It All Starts With Pachamama

(Q’ero Paqo Shaman Don Sebastian Pauccar Flores, video courtesy of http://www.takiruna.com)

In our western society, having a relationship with the Earth is a rare topic of discussion or thought. Perhaps, due to technology, we have distanced ourselves so that now we are being challenged to renew our relationship with the Earth. It is a challenge well worth pursuing as I have discovered in my learning about the indigenous Andean teachings of the Q’ero people.

For the indigenous Q’ero of the Andes, I have noticed that it all starts with Pachamama.  In J.E. Williams’ book Light of the Andes: In Search of Shamanic Wisdom in Peru, he describes Pachamama as “the earth mother in space-time, the all creative cosmic mother”.  Pachamama is very important to the Q’ero and they frequently make offerings to her. When they say, ‘Gracias Pachamama’, you can hear their heartfelt gratitude echoing through each syllable. I have tried to emulate this concept when I offer thanks to Pachamama, whether through a tobacco ceremony or when I am praying to the Mesa (the Andean Medicine Bundle). I have noticed that the more I feel in my heart the love for Pachamama (as one would feel for a loved one), the deeper my connection. This has most certainly led me to a deeper relationship with the Earth.

Stay tuned for the next blogpost about sacred sites or huacas, in Cusco, Peru.

 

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A Native Wisdom Sampler: World #IndigenousDay

Indigenous Worldviews-August 2015

In honor of World Indigenous Peoples Day, here is a sampler of indigenous wisdom teachings from the Q’ero (Peru) and Onandaga (NY).  Click above to enjoy more videos and quotes in magazine format.

Ayni is a Quechua word meaning reciprocity. Ayni permeates daily life among the indigenous people of the Andes Mountains as it is not just a sustainability principle but is also practiced in despacho (offering) ceremonies to the Apus (mountain spirits), Awkikuna (nature spirits) and Pachamama. To learn more about Ayni, watch this video from Dr. J.E. Williams at Ayniglobal.

Seven Generations Principle  Native North Americans honor the sacredness of all life through the seven generations principle.  “Seven generations ago somebody was looking out for me and that’s why I am here. Seven generations from now, I hope, there is somebody there.”-Oren Lyons of the Onondaga Nation

 

Step Into Their World With Respect: Promoting Indigenous Travel

It is difficult finding indigenous travel experiences that communicate the importance of indigenous wisdom within the tourism framework.  Ayniglobal.org is a great example.  They are “dedicated to preserving authentic traditions and passing on indigenous wisdom.”  Unfortunately, most indigenous travel day trip itineraries are too superficial.  They usually include a dance/artisan display, authentic food, meeting local people and exploring nature; but, many trips usually do not include information about the indigenous group’s spiritual beliefs and practices, their cultural philosophies or even their views about everyday life.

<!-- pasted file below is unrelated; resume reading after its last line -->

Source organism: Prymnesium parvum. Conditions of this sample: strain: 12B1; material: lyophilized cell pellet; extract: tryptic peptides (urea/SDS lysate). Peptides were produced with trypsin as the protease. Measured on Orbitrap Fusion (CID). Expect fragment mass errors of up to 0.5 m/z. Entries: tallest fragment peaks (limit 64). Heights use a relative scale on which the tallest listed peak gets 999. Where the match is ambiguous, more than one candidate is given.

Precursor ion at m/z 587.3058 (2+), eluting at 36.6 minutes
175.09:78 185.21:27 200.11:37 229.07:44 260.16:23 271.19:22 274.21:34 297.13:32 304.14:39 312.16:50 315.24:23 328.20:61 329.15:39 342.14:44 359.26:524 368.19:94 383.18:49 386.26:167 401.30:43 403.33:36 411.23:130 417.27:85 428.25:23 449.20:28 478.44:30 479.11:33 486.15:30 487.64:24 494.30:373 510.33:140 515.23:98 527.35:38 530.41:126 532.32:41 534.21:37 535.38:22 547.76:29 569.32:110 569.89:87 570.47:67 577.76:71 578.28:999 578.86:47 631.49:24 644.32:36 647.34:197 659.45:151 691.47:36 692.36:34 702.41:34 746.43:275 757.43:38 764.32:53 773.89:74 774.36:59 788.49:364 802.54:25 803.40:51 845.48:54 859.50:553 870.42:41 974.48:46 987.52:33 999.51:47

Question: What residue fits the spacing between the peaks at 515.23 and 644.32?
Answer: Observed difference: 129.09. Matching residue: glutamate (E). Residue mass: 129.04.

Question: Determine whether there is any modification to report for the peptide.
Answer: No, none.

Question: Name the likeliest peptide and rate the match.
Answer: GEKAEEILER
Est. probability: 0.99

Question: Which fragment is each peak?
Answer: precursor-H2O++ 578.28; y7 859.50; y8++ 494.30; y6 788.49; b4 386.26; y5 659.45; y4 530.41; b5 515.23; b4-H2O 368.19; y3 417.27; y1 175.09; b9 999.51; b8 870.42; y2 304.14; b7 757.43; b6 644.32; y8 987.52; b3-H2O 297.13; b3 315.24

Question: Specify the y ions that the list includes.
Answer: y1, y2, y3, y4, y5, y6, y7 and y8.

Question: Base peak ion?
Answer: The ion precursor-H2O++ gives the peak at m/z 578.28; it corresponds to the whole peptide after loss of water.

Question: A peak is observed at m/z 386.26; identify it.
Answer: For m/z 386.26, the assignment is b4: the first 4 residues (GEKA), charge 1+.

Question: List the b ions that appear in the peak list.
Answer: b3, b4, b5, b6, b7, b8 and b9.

There can be a conscious effort to talk about the ‘how’ and ‘why’ of indigenous peoples’ beliefs even on a day trip.  For example, instead of travelers learning just about food, also talk about the cultural and/or spiritual symbolism of certain types of food.  When out walking through nature, instead of just showing travelers a mountainside important to indigenous people, explain why it is important!  Many indigenous people revere all nature as sacred and certain areas of nature are equivalent to a church or temple.  There is a direct personal relationship to nature and everything in it.  Some indigenous people, like the Q’ero people in the Andes Mountains, “have individual names and uses for all plants, grass, birds and animals” (Williams,100).

When planning indigenous travel, it is important for tourism businesses to learn how to communicate with indigenous communities in a respectful way.  Dr. Susan Guyette, in a webinar about Sustainable Cultural Tourism, suggests asking these questions:

“Are sacred sites being protected?  Are welcoming songs being practiced and documented?  Are indigenous entrepreneurs being assisted, being trained and given promotion?  Is ecological restoration taking place?” Have respect by listening.  Listening is a central aspect of communicating with indigenous community.  Make sure that decisions come from within a community.”

Indigenous travel has the potential to empower indigenous communities economically as well as culturally and spiritually.  If done in a respectful manner, indigenous communities have the opportunity to preserve culture as well as alleviate poverty.  Dr. J.E. Williams from Ayniglobal, shares his thoughts on how social businesses can empower indigenous people:

“A social business for indigenous people gives everyone in the community the opportunity to participate, just like they would in growing crops, in creating the kind of lifestyle they deserve. They have the opportunity to mobilize their innate talents and to employ their creativity and skills for solving their own problems, for determining their own destiny, for banishing poverty from their lives by their own efforts, and freeing their children from the damaging effects of generations in poverty.”

References:

Guyette, S. (2012, November 12). Sustainable Cultural Tourism [Webinar]. Retrieved from https://vimeo.com/53652132

Williams, J.E. (2005). The Andean Codex: Adventures and Initiations among the Peruvian Shamans. Charlottesville, VA: Hampton Roads Publishing.

Williams, J.E. (2013, May 19). Social Business: Not Just a Dream, a Reality – Founding of a Q’ero Run Tour Company [Web log post]. Retrieved from http://ayniglobal.org/social-business-not-just-a-dream-a-reality-founding-of-a-qero-run-tour-company/